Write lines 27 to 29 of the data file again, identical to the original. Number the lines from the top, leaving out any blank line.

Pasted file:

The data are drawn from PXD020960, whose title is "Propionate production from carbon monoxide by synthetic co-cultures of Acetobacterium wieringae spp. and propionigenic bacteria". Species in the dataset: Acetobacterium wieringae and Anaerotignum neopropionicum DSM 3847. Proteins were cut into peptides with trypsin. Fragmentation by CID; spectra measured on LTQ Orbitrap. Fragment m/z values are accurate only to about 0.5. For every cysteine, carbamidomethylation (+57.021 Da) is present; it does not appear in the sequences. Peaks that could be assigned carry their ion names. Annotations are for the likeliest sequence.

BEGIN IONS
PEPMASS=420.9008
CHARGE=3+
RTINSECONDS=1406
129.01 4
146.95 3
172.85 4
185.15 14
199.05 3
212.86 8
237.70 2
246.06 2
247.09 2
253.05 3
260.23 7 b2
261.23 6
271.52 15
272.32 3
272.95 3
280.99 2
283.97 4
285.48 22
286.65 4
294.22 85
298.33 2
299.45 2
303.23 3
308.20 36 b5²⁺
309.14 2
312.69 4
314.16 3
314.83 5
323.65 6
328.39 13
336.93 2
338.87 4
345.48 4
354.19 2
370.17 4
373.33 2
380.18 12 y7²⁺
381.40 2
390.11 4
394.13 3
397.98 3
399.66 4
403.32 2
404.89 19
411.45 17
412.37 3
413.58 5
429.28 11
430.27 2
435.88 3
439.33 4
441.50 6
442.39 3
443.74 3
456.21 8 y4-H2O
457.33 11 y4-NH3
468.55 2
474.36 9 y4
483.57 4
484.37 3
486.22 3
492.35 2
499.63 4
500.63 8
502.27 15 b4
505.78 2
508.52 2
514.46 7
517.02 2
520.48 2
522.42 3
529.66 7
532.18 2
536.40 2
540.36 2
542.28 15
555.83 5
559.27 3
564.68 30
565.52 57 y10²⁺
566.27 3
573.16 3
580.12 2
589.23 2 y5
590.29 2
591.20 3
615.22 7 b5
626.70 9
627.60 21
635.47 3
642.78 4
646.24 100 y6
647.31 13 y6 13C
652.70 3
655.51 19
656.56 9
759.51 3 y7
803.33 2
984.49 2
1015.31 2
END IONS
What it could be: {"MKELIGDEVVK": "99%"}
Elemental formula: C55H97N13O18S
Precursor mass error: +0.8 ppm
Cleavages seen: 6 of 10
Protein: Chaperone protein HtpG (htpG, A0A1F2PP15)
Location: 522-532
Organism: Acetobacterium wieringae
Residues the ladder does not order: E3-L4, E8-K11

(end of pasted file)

299.45 2
303.23 3
308.20 36 b5²⁺